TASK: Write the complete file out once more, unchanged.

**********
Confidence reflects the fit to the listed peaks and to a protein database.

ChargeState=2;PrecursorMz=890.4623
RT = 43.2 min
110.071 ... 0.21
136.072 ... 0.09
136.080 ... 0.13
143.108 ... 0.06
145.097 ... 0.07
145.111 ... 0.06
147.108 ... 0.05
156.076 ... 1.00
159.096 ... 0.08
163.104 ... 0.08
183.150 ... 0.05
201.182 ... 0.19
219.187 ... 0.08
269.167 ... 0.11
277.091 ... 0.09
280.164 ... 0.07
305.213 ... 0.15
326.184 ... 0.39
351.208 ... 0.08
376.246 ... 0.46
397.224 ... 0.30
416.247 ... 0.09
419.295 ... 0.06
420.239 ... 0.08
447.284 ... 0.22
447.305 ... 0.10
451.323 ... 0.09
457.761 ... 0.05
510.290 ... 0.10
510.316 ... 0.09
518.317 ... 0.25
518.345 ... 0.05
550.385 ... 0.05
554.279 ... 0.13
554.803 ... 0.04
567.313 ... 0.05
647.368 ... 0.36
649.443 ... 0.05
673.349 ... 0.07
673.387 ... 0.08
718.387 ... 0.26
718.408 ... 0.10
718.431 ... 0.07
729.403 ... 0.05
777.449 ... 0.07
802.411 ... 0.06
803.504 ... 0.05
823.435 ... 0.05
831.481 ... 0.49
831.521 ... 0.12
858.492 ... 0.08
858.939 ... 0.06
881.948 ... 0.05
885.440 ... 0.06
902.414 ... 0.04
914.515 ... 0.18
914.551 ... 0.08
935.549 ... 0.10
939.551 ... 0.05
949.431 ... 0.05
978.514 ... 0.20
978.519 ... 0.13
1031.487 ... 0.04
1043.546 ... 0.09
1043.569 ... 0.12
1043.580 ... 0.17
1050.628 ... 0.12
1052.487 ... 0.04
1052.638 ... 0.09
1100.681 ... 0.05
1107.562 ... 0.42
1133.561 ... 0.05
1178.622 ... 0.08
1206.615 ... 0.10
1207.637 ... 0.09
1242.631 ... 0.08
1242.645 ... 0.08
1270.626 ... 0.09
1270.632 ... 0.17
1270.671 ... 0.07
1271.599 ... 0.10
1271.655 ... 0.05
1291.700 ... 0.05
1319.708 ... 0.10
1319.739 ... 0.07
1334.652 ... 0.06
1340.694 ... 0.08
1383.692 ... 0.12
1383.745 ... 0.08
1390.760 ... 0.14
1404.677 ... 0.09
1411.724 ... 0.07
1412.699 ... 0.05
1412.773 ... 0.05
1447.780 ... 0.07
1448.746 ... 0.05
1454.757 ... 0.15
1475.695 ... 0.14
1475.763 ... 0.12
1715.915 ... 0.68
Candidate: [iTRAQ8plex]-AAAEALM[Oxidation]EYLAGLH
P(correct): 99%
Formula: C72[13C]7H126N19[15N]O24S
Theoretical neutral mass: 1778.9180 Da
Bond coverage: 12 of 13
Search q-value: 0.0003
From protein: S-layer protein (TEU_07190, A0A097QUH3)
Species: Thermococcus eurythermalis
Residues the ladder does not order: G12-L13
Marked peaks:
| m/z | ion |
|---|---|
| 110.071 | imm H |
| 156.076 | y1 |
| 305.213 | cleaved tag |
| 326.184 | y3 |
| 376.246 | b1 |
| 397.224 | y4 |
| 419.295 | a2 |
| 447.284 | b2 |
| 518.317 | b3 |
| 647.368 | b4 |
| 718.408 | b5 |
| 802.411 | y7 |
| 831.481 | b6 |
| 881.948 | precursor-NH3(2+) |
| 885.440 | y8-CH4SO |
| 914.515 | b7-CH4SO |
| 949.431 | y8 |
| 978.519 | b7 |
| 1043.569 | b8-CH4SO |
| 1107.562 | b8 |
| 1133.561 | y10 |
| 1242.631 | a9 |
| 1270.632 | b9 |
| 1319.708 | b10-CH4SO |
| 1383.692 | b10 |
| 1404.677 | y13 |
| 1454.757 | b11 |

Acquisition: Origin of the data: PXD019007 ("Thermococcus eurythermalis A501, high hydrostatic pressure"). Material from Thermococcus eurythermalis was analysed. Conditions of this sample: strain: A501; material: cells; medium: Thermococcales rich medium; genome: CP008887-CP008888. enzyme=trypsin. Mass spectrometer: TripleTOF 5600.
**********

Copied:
Confidence reflects the fit to the listed peaks and to a protein database.

ChargeState=2;PrecursorMz=890.4623
RT = 43.2 min
110.071 ... 0.21
136.072 ... 0.09
136.080 ... 0.13
143.108 ... 0.06
145.097 ... 0.07
145.111 ... 0.06
147.108 ... 0.05
156.076 ... 1.00
159.096 ... 0.08
163.104 ... 0.08
183.150 ... 0.05
201.182 ... 0.19
219.187 ... 0.08
269.167 ... 0.11
277.091 ... 0.09
280.164 ... 0.07
305.213 ... 0.15
326.184 ... 0.39
351.208 ... 0.08
376.246 ... 0.46
397.224 ... 0.30
416.247 ... 0.09
419.295 ... 0.06
420.239 ... 0.08
447.284 ... 0.22
447.305 ... 0.10
451.323 ... 0.09
457.761 ... 0.05
510.290 ... 0.10
510.316 ... 0.09
518.317 ... 0.25
518.345 ... 0.05
550.385 ... 0.05
554.279 ... 0.13
554.803 ... 0.04
567.313 ... 0.05
647.368 ... 0.36
649.443 ... 0.05
673.349 ... 0.07
673.387 ... 0.08
718.387 ... 0.26
718.408 ... 0.10
718.431 ... 0.07
729.403 ... 0.05
777.449 ... 0.07
802.411 ... 0.06
803.504 ... 0.05
823.435 ... 0.05
831.481 ... 0.49
831.521 ... 0.12
858.492 ... 0.08
858.939 ... 0.06
881.948 ... 0.05
885.440 ... 0.06
902.414 ... 0.04
914.515 ... 0.18
914.551 ... 0.08
935.549 ... 0.10
939.551 ... 0.05
949.431 ... 0.05
978.514 ... 0.20
978.519 ... 0.13
1031.487 ... 0.04
1043.546 ... 0.09
1043.569 ... 0.12
1043.580 ... 0.17
1050.628 ... 0.12
1052.487 ... 0.04
1052.638 ... 0.09
1100.681 ... 0.05
1107.562 ... 0.42
1133.561 ... 0.05
1178.622 ... 0.08
1206.615 ... 0.10
1207.637 ... 0.09
1242.631 ... 0.08
1242.645 ... 0.08
1270.626 ... 0.09
1270.632 ... 0.17
1270.671 ... 0.07
1271.599 ... 0.10
1271.655 ... 0.05
1291.700 ... 0.05
1319.708 ... 0.10
1319.739 ... 0.07
1334.652 ... 0.06
1340.694 ... 0.08
1383.692 ... 0.12
1383.745 ... 0.08
1390.760 ... 0.14
1404.677 ... 0.09
1411.724 ... 0.07
1412.699 ... 0.05
1412.773 ... 0.05
1447.780 ... 0.07
1448.746 ... 0.05
1454.757 ... 0.15
1475.695 ... 0.14
1475.763 ... 0.12
1715.915 ... 0.68
Candidate: [iTRAQ8plex]-AAAEALM[Oxidation]EYLAGLH
P(correct): 99%
Formula: C72[13C]7H126N19[15N]O24S
Theoretical neutral mass: 1778.9180 Da
Bond coverage: 12 of 13
Search q-value: 0.0003
From protein: S-layer protein (TEU_07190, A0A097QUH3)
Species: Thermococcus eurythermalis
Residues the ladder does not order: G12-L13
Marked peaks:
| m/z | ion |
|---|---|
| 110.071 | imm H |
| 156.076 | y1 |
| 305.213 | cleaved tag |
| 326.184 | y3 |
| 376.246 | b1 |
| 397.224 | y4 |
| 419.295 | a2 |
| 447.284 | b2 |
| 518.317 | b3 |
| 647.368 | b4 |
| 718.408 | b5 |
| 802.411 | y7 |
| 831.481 | b6 |
| 881.948 | precursor-NH3(2+) |
| 885.440 | y8-CH4SO |
| 914.515 | b7-CH4SO |
| 949.431 | y8 |
| 978.519 | b7 |
| 1043.569 | b8-CH4SO |
| 1107.562 | b8 |
| 1133.561 | y10 |
| 1242.631 | a9 |
| 1270.632 | b9 |
| 1319.708 | b10-CH4SO |
| 1383.692 | b10 |
| 1404.677 | y13 |
| 1454.757 | b11 |

Acquisition: Origin of the data: PXD019007 ("Thermococcus eurythermalis A501, high hydrostatic pressure"). Material from Thermococcus eurythermalis was analysed. Conditions of this sample: strain: A501; material: cells; medium: Thermococcales rich medium; genome: CP008887-CP008888. enzyme=trypsin. Mass spectrometer: TripleTOF 5600.